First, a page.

Last Wednesday the 2 Instant about 7 a clock at night the King of Spain, with the Infanta and all the Grandees of his Court arived at Fon [...]rabia, many Trumpets sounding before hi [...], and at the noyse of all the Canon and the shot of the Musqueteers of that place, who gave fire above an houre to­gether. In the mean time the said King went into the Castle of that Town, prepared before for his reception and hung with very rich Hangings, Till 9 of the clock his Majesty and his Noblemen refreshed themselves, being extreamly weary of their long March, in a very rainy day. About that time his Majesty called all his Grandees to him, and in their presence demanded of the In­fant [...] her Renunciation to the Crown of Spain, which she very willingly [...]re under her hand, I know nothing of consequence transacted there, besides [Page 382] that night. Yesterday the 3 Instant his Catholick Majesty came to the Infanta's Lodgings to let her know that she was to be married that day, desiring her to be ready about eleven clock to goe wi [...]h him to the chief Church of that place. About one a clock in the afternoon the Bishop of Pampolune having been in­formed that the King of Spain was comming, took upon him Pontificall Habits, and the Crosse and the Pastoral Hook being carryed before him, the Musick going before, he came to the Church doore, to receive his Majesty, who at the same time alighting from his Co [...]ch, was conducted by the said Bishop (the Infanta being at his left hand, both under a Canopy with Curtains on all sides, but that which looked towards the Alter) The Ki [...]g and the Infanta were no sooner upon their Knees, but the Bishop began a little or low Masse, which was very simple, very low and a very short one, during which the Bishop of Frejus took his place by the Patriarch of the Indias, being bo [...]h respective witnesses for their respective Princes. The Masse ended, the Bishop put off his Priestly Garments and took on the Episcopal Robes, and coming down from the Alter, drew neere to the Canopy under which the King of Spain and the Infanta were; all this while Don Lewes D'Aro was behind the Canopy, but then coming near, and having made a very low obe [...]ence to the sai [...] King and the Infanta, as Ambassador for the most Christian King, he presented to the Bishop the proxy he had of the said King to marry the Infanta, which being read publickly and accepted of the In­fanta f [...]ll to the King her Fathers feet, where after many reciprocal Tears for their near separation: that Princess assured him of her constant and perpe­tual submission, and demanded hi [...] Blessing, which he gave her with many kisses, which notwithstanding his manly resolution, drew again a flood of Tears from his eyes.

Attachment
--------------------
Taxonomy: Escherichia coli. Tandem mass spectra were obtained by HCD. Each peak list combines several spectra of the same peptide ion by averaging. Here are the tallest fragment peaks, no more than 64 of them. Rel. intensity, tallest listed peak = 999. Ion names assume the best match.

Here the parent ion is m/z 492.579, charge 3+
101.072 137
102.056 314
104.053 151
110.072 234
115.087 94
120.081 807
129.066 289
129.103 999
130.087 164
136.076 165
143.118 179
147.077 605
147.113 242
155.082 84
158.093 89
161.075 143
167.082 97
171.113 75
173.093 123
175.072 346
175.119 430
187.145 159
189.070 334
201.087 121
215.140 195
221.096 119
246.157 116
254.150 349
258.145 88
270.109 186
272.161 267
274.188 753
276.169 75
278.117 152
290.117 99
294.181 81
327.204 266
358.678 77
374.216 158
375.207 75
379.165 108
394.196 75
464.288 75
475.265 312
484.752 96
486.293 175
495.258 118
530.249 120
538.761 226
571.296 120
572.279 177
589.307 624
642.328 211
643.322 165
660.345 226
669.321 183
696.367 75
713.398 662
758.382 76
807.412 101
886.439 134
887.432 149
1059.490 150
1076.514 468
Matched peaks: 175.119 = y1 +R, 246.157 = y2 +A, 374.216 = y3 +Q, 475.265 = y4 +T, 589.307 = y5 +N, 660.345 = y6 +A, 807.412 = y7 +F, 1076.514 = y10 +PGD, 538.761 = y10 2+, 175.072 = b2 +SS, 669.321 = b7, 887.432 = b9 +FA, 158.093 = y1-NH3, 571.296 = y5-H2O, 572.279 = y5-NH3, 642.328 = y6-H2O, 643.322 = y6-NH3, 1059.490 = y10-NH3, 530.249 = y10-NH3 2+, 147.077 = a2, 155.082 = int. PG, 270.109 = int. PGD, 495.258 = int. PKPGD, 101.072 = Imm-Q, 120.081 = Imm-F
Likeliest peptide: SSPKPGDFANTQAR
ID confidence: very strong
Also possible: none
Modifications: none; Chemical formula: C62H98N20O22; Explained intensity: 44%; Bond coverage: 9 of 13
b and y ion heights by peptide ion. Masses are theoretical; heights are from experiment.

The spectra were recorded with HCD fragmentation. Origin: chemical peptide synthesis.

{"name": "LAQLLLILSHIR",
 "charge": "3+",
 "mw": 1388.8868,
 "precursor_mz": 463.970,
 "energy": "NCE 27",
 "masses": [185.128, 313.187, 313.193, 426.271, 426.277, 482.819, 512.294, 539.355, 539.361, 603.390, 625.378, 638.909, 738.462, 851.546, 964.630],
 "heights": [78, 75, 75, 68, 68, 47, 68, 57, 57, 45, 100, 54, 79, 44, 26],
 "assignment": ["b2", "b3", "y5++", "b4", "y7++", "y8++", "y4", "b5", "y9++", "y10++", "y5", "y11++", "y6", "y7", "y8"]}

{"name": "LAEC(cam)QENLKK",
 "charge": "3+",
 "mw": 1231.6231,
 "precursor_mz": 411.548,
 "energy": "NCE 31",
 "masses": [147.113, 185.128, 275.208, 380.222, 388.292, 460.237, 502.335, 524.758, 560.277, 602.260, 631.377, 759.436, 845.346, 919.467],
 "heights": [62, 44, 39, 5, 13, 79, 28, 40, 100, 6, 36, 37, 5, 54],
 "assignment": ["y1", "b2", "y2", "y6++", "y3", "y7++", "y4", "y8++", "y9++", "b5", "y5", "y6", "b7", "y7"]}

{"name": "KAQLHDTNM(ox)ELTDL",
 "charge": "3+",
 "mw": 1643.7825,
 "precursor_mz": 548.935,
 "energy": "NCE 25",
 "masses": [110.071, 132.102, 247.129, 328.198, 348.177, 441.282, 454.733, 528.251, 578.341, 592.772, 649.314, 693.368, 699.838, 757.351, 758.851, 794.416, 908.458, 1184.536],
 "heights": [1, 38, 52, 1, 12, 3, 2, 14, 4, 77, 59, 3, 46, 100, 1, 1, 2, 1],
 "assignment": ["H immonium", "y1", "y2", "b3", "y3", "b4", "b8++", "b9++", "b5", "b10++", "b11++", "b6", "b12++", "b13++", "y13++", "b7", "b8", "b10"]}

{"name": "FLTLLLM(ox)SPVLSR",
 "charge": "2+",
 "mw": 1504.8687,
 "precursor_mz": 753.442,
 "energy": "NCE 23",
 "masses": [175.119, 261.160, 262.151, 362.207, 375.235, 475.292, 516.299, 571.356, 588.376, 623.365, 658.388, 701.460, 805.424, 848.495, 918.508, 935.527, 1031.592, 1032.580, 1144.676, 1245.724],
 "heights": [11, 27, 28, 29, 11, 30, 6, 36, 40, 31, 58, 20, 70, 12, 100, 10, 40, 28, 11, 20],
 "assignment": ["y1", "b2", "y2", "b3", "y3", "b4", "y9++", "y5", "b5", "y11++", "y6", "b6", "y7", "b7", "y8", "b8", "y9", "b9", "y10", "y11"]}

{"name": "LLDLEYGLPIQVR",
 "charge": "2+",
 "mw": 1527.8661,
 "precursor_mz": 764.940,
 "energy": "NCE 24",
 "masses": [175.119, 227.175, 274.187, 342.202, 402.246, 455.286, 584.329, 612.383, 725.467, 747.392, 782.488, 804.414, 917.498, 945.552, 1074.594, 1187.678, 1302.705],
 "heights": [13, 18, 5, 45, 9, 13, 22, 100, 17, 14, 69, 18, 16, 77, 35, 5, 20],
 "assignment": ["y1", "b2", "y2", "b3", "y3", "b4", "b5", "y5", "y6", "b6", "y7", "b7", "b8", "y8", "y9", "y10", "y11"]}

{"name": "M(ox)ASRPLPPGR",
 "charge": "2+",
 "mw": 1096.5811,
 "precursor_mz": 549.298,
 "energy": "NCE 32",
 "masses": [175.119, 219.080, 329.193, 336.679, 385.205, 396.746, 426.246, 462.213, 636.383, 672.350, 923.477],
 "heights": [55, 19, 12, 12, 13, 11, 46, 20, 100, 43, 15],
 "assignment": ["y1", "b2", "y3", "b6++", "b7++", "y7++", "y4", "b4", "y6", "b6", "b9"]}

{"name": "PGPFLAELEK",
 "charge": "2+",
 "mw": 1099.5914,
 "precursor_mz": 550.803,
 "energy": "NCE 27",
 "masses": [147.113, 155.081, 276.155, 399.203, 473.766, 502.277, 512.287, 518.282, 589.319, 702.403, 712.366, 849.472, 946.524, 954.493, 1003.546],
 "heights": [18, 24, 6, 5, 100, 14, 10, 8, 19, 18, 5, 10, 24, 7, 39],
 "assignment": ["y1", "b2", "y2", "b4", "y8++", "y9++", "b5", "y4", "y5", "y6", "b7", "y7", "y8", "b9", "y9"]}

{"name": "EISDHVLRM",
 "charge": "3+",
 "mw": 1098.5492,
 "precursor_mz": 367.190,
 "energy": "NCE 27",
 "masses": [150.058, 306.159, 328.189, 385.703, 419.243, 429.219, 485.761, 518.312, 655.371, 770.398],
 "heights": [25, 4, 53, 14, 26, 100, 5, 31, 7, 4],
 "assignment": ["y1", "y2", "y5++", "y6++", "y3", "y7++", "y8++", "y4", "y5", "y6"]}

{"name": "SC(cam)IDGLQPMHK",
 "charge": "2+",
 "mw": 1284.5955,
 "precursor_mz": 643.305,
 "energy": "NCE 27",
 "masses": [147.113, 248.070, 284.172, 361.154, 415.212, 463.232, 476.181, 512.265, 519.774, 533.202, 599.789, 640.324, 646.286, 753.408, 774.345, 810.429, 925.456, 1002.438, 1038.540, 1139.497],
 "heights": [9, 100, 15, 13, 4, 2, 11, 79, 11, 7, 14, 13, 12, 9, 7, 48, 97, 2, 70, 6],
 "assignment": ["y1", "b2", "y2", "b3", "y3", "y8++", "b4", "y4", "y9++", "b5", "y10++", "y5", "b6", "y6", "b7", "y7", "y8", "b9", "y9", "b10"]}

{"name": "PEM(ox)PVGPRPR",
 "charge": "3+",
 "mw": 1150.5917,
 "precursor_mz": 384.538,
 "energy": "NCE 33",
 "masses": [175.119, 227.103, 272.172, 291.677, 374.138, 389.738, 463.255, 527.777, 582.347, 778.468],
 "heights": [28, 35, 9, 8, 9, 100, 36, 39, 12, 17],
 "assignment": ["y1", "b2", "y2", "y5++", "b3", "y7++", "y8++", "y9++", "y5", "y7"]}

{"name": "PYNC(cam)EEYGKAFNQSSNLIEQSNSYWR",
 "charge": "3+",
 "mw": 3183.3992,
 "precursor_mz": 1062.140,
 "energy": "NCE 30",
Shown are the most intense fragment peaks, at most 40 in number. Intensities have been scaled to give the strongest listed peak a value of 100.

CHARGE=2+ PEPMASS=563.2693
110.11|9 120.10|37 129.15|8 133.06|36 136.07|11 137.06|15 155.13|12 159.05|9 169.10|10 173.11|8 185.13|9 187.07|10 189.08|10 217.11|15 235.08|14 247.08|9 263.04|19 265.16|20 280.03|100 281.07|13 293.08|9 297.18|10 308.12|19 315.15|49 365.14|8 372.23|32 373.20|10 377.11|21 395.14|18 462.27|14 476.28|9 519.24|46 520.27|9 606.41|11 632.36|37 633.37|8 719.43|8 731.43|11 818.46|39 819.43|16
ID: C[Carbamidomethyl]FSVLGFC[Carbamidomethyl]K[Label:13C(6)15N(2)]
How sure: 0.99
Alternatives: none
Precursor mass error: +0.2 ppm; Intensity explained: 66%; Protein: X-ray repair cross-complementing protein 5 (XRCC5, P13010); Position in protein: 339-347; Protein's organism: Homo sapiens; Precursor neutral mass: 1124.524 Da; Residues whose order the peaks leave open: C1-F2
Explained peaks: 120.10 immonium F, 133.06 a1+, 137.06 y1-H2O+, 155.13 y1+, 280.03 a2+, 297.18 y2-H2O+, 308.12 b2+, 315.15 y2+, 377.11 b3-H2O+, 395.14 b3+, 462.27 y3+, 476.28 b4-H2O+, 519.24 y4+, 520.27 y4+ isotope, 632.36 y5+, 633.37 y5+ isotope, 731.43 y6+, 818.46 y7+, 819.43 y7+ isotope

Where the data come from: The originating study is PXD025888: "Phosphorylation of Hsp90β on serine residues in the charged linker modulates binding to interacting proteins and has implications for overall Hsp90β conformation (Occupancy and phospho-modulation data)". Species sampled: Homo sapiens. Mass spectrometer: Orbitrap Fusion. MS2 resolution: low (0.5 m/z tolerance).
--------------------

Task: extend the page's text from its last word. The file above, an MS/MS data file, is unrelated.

Then the said Infanta having given her consent to the mar [...]iage, as well as Don Lewes d'Aro, in the most Christian Kings name, after the usual words pronounced by the Bishop, the said Don Lewis put on a rich ring upon the Infantas finger, and the rest of the ceremonies being ended, the King of Spain looking how upon his Daughter as upon a Foreign Queen, gave her the right hand, and conducted her to the Coach. There was a costly Dinner pre­pared, the particulars hereof you may have fully hereafter, but I cannot o­mit what I hear for certain, that the King of France came there incognito, and was very much made of by the King of Spain, who assured him of his resolution for a perpetual peace and amity, for a token of which he gave him his Daughter, the preciousest Jewel of his own eyes, and after their [...] ­tual Oaths for the performance of what they were agreed before, towards that peace and Amity, in such a solemn manner as the like is not to be found recorded, the most Christian King retired. Madamoiselle was there also in­cognito, and very much made of, though no notice taken of her Quality.

This day, the Queen Mother, with Mounsieur the Kings Brother went to the Palace of the Conference, whether the King of Spain is to bring the Queen his Daughter, himself incognito. To morrow and the two next days, the two Courts are to meet again. The personal marriage is to be made, on Monday or Tuesday next, and Thursday the whole Court is to return towards Paris. I must not omit that these two days there will many several private visits between the two Kings and the Queens, besides the publick [...] and that the new Queen will be brought hither on Monday next at night.

We have a particular accounts of all the Jewels bestowed on the Infanta by the most Christian King; being very considerable and large we must [...]ea [...]e or the next.

Monday, June 11. at the House of Commons.

It was resolved, That Dr. Reynolds be desired to carry on the work of Thanksgiving before this House on Thursday come fortnight, the 28. of this instant Iune, (being a day set apart to return thanks to the Lord for his Majesties safe return to his government and people) at S. Margarees VVest­minster.